Effective ways to protect building management systems from cyber attacks
How to effectively monitor building management systems (BMSs) continues to emerge as an issue in FM with the threat of cyber attacks looming large on organisations.
Building and access control systems are computers that monitor and control building operations, such as air-conditioning, electrical power, electronic card reading, elevators, fire alarms and fire suppression, heating, lighting, ventilation and video surveillance. These systems are increasingly connected to other information systems and the internet.
While this advancement in technology improves automation and enables remote operations, it also exposes these systems to possible cyber attacks.
Until recently, no one was addressing the potential cyber risks to these types of systems. They were still considered ‘an emerging issue’ – then experts started to alert government agencies that such systems were not designed with cyber security in mind.
Now, there are a number of techniques and methods organisations can explore to help defend against cyber threats to BMSs.
Defence in Depth is an information security strategy that integrates people, technology and operations in order to establish penetration barriers across multiple protection layers in support of the critical missions of an organisation.
Though normally associated with information technology (IT) security, Defence in Depth should also be applied to operations technology (OT) systems such as BMS. There is a difference in how this approach is applied to OT versus IT. IT systems are focused on the core security triad of confidentiality, integrity and availability of information (in that order of priority).
Defence in Breadth, which is a supplement to Defence in Depth, is defined as: a planned, systematic set of multidisciplinary activities that seek to identify, manage and reduce risk of exploitable vulnerabilities at every stage of the system, network or sub-component life cycle. In short, Defence in Breadth uses multiple types of security devices within each security layer.
Within the realm of a BMS, cyber security needs to address more than the commonly recognised deliberate attacks from disgruntled employees, industrial espionage and/or terrorists.
For maximum protection, conventional IT security solutions should be incorporated into the BMS networks, in terms of access controls, network hardening, and authentication and authorisation. Enhancing availability and reliability of the network helps to build customer confidence in the cyber security characteristics of the BMS.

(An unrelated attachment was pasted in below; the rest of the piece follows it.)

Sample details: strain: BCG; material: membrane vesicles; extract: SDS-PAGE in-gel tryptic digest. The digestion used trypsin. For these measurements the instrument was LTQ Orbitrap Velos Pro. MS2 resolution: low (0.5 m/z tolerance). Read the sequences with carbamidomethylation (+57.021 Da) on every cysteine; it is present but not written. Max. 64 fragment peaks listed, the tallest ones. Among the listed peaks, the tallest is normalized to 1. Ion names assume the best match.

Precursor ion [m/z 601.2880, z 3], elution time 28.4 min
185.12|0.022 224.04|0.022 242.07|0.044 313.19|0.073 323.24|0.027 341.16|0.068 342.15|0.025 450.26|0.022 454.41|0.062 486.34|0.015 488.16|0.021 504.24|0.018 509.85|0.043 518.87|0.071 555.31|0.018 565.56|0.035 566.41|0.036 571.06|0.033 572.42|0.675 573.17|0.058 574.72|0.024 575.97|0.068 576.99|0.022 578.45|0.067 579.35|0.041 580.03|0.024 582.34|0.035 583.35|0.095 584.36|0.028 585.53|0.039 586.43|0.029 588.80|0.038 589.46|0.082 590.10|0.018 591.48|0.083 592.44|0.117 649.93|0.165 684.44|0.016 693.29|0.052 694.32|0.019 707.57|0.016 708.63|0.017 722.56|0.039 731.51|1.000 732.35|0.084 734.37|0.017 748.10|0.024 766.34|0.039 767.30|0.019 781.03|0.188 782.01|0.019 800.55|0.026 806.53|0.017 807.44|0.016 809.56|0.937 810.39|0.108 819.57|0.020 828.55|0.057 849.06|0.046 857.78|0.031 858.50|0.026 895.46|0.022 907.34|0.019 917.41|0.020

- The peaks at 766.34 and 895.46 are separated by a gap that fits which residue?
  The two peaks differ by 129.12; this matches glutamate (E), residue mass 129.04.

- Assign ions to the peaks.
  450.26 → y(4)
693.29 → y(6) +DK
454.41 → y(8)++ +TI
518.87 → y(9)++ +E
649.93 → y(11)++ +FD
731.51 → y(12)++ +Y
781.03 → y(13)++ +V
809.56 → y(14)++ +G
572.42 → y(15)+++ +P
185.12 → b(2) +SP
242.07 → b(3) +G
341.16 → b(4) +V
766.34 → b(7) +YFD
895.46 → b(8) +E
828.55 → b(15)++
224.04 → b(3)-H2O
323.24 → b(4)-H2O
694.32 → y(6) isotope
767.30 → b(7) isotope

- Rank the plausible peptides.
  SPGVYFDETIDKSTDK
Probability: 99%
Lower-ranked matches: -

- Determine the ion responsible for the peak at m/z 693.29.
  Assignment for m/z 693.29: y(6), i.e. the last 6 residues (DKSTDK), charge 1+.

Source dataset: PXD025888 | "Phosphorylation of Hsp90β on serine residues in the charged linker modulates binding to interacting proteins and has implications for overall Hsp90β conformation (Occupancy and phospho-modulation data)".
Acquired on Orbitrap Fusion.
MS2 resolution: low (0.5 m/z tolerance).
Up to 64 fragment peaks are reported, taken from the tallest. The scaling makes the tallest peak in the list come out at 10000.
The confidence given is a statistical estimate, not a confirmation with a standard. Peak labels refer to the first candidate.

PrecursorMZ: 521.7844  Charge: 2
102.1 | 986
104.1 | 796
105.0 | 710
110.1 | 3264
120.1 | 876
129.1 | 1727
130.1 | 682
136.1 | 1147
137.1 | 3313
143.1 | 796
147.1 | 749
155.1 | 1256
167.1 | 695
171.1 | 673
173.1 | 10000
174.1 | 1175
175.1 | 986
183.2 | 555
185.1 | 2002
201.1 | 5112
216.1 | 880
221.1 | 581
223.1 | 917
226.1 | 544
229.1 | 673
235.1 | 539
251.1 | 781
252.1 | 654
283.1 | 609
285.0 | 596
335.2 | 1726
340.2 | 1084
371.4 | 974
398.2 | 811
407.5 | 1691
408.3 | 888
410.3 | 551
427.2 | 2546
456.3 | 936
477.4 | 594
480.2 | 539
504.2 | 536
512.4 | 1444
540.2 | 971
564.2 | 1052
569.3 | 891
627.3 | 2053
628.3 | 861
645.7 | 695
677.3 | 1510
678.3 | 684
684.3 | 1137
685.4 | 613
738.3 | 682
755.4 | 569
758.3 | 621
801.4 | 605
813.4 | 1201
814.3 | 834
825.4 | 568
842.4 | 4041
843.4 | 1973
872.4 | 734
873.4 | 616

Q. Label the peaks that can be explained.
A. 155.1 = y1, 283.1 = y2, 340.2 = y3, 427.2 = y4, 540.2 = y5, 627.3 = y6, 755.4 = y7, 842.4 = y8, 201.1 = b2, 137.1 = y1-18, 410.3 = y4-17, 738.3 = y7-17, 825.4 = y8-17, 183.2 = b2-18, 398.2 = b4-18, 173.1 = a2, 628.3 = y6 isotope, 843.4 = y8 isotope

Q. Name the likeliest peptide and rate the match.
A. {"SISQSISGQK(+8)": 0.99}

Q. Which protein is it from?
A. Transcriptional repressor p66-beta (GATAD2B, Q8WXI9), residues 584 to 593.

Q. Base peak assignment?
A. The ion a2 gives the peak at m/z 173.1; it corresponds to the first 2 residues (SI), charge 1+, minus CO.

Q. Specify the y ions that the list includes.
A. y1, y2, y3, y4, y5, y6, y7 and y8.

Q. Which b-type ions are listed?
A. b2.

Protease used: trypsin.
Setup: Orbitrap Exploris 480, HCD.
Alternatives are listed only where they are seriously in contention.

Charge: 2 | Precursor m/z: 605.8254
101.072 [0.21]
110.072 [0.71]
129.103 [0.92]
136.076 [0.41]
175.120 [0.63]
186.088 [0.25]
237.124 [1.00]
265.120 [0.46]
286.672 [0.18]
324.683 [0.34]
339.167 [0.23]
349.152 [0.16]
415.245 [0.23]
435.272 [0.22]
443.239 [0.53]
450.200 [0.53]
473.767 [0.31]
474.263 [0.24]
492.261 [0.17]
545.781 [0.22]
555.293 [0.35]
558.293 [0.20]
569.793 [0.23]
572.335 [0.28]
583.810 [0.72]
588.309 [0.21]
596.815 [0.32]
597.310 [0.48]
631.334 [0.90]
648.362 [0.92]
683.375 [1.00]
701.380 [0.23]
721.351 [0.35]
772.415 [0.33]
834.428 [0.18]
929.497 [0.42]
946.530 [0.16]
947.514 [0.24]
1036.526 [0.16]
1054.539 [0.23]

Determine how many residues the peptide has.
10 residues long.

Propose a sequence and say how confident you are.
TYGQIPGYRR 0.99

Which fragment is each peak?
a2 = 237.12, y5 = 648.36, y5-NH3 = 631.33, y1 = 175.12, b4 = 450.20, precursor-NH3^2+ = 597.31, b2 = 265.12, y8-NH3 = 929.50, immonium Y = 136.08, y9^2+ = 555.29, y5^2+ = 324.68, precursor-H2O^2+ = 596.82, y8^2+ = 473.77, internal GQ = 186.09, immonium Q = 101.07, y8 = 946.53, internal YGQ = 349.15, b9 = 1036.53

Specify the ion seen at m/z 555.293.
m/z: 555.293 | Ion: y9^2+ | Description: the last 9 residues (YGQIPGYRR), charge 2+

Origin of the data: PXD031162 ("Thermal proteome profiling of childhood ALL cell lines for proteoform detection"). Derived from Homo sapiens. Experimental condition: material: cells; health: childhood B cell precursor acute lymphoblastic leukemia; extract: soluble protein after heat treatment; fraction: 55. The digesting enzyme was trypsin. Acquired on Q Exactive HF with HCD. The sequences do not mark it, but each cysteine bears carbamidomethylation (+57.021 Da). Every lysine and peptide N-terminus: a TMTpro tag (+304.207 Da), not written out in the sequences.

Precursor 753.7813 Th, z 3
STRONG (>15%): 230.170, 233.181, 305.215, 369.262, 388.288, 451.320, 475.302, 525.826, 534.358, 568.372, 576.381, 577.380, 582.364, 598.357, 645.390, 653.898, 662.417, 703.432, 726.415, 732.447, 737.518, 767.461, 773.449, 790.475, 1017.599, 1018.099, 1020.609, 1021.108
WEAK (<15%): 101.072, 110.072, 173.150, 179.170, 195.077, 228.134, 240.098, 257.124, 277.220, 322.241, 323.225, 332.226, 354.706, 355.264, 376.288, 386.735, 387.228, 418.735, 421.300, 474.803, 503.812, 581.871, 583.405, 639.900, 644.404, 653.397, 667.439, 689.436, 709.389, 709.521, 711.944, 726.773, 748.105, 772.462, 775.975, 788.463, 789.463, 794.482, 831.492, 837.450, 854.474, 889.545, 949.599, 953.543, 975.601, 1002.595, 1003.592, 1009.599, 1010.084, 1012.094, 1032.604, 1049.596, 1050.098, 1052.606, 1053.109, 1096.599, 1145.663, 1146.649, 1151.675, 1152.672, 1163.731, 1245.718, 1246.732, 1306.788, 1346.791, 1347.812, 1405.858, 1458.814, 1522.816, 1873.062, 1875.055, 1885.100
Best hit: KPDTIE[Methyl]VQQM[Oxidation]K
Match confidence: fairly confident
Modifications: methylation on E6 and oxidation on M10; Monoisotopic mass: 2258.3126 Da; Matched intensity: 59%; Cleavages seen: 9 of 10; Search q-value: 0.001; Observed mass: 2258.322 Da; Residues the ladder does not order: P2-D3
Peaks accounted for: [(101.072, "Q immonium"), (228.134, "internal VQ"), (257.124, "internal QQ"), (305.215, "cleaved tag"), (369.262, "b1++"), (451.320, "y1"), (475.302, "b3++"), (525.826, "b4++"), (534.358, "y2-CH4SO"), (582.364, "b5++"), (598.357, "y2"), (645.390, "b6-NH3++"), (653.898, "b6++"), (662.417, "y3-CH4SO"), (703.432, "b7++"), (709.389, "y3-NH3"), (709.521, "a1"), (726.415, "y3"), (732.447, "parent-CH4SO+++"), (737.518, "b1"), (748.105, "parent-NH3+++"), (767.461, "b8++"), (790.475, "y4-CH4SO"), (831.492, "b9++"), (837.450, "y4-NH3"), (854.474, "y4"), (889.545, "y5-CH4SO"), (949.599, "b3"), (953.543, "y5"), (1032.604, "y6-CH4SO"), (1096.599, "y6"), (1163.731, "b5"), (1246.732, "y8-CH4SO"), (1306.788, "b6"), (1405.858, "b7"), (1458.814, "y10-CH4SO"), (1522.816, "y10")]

The weakest links in any IT or BMS are the people who administer and use the systems. Their actions, either intentional or unintentional, can increase the security risk to systems.
Social engineering, in the context of cyber security, refers to one person who influences another individual who is in possession of a computer (and who has internal access to particular networks and/or databases) to follow their instructions under false pretences.
Social engineering is the easiest path from which to gain unauthorised access into a BMS. To defend against such attacks, companies must train their organisations, contractors and business partners, in order to resist the threats. This can include awareness training as part of the on-boarding process when new people or outside firms are brought into the organisation.
Creating a security policy and network infrastructure for BMS will require the support of senior management. The work involved in maintaining robust Defence in Depth and Defence in Breadth is ongoing. As attacks become more common and sophisticated, processes and procedures need to be developed that secure BMS networks. Training of people who manage BMS networks is a critical success factor.
Such investments will benefit the organisation by reducing incidences that result in loss of revenue, and by safeguarding the organisation’s reputation with customers and partners.
This article is an abridged version of the Schneider Electric white paper, titled: Defending Against Cyber Threats to Building Management Systems.